Who Runs The Department Of Homeland Security? Thanks To The Trump Administration, It’s Unclear.

The Trump administration has used legally questionable loopholes to appoint acting leaders of DHS, skirting the Senate nomination process at an unprecedented level.
WASHINGTON, DC - SEPTEMBER 23: Acting U.S. Homeland Security Secretary Kevin McAleenan delivers remarks at the Council on Foreign Relations September 23, 2019 in Washington, DC. McAleenan discussed the role of the H... WASHINGTON, DC - SEPTEMBER 23: Acting U.S. Homeland Security Secretary Kevin McAleenan delivers remarks at the Council on Foreign Relations September 23, 2019 in Washington, DC. McAleenan discussed the role of the Homeland Security Department and the challenge of immigration in the U.S. (Photo by Win McNamee/Getty Images) MORE LESS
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November 20, 2019 6:00 a.m.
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This article is part of TPM Cafe, TPM’s home for opinion and news analysis. 

It should be easy to determine who leads the Department of Homeland Security. But because the Trump administration has repeatedly failed to abide by the advice-and-consent process set out in the Appointments Clause of the Constitution, even Congress isn’t sure. In fact, former acting Secretary of DHS Kevin McAleenan — who announced his resignation on October 11 and left the agency in November — may have been in that role for seven months without any legal authority, meaning many of the actions taken by the department in recent months could be invalid and subject to legal challenge.

Kirstjen Nielsen was the last Senate-confirmed secretary of DHS. In April, on Nielsen’s last day in office, she changed the DHS order of succession to enable McAleenan to assume the top role after her departure. On November 8, after McAleenan announced his resignation, he pulled the same move, this time changing the DHS order of succession to make way for Chad Wolf. The Senate confirmed Wolf as undersecretary of the DHS Office of Strategy, Policy and Plans on November 13, and since all of the positions above him in the revised succession order were vacant, Wolf was sworn in as acting secretary.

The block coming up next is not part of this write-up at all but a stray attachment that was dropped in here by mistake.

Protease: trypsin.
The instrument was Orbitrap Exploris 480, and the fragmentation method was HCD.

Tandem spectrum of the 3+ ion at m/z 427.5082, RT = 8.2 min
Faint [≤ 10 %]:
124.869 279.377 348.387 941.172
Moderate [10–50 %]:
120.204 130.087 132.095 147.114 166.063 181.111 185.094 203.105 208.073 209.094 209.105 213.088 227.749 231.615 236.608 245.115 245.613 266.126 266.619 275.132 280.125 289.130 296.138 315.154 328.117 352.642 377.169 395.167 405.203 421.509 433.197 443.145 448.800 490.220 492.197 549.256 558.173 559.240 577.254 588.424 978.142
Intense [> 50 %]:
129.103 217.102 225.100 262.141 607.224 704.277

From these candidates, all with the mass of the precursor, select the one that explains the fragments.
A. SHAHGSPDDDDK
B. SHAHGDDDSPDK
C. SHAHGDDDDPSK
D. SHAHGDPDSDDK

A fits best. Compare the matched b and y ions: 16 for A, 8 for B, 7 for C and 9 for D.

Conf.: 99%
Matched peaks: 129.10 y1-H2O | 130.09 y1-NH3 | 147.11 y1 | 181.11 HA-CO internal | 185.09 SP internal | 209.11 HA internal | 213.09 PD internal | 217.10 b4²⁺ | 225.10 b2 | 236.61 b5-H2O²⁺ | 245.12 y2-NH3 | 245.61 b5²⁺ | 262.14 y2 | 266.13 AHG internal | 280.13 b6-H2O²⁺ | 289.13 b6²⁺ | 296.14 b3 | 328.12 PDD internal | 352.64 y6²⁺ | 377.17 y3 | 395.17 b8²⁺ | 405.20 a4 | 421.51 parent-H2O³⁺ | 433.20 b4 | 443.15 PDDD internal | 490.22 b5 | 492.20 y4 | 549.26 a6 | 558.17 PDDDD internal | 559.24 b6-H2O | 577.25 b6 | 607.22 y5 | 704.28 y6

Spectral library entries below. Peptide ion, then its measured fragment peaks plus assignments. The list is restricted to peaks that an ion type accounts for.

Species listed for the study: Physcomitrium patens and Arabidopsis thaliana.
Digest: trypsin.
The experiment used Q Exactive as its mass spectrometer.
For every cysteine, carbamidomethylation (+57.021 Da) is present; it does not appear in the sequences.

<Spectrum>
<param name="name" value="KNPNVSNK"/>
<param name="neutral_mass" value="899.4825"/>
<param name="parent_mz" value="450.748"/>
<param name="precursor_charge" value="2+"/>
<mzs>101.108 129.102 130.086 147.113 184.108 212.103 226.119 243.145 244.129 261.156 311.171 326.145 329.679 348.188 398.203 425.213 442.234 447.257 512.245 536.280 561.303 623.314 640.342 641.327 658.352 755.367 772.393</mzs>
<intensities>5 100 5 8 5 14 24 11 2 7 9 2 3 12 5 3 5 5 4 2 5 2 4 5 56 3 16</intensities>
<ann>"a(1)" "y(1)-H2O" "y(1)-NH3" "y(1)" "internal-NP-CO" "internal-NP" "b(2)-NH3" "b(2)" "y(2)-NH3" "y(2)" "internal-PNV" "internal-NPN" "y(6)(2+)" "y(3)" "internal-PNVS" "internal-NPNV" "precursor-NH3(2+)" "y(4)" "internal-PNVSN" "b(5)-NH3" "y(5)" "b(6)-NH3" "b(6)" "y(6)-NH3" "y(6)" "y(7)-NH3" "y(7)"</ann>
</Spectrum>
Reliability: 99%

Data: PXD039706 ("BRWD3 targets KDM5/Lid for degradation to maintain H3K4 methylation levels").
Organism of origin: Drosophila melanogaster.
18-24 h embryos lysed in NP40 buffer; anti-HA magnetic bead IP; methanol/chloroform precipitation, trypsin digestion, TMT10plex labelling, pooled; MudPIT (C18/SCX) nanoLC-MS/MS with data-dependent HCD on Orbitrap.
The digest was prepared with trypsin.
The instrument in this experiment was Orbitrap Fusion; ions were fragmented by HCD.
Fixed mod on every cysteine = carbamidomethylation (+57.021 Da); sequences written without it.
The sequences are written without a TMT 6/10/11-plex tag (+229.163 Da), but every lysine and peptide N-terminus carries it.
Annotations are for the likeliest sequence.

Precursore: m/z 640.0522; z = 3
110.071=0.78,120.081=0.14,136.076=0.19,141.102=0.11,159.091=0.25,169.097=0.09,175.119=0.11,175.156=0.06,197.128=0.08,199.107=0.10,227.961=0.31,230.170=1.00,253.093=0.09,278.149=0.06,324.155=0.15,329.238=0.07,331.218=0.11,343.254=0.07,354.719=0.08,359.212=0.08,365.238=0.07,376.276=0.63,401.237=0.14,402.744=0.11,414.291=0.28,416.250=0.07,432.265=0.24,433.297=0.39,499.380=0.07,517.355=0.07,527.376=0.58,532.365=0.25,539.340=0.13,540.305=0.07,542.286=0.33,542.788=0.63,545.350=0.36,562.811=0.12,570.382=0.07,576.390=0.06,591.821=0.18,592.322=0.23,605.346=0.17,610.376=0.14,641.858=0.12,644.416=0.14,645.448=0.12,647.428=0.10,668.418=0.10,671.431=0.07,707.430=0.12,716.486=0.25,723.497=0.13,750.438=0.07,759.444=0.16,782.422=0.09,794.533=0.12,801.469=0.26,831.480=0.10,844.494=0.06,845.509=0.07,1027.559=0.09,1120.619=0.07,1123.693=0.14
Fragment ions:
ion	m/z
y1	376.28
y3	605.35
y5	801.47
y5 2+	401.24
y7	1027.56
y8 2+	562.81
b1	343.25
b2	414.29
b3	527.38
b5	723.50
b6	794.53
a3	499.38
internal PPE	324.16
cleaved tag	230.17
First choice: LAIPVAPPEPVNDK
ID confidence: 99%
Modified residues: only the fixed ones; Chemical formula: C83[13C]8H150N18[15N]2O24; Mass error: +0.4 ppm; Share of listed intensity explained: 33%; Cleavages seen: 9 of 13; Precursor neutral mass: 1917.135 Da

But there’s a twist, revealed in a November 15 letter from Reps. Bennie Thompson (D-MS) and Carolyn Maloney (D-NY). According to DHS documents obtained by the House Committee on Oversight and Reform, it appears Nielsen changed the order of succession only for purposes of an emergency — so it didn’t apply when she resigned. As a result, it appears that McAleenan’s appointment was not lawful, meaning he did not have the authority to change the order of succession to make way for Wolf. 

And under the Federal Vacancies Reform Act (FVRA), the law that allows the president to name acting officials under certain circumstances, if McAleenan was serving unlawfully, as it appears that he was, all actions taken by him have no force or effect. This would include McAleenan’s placement of Ken Cuccinelli in the role of acting head of U.S. Citizenship and Immigration Services (USCIS), which would render Cuccinelli’s actions in that role void as well. The same day he became acting secretary, Wolf elevated Cuccinelli to “senior official performing the duties of the deputy secretary of Homeland Security.” But because of the tainted chain of appointments, Wolf may not have had the authority to elevate Cuccinelli either.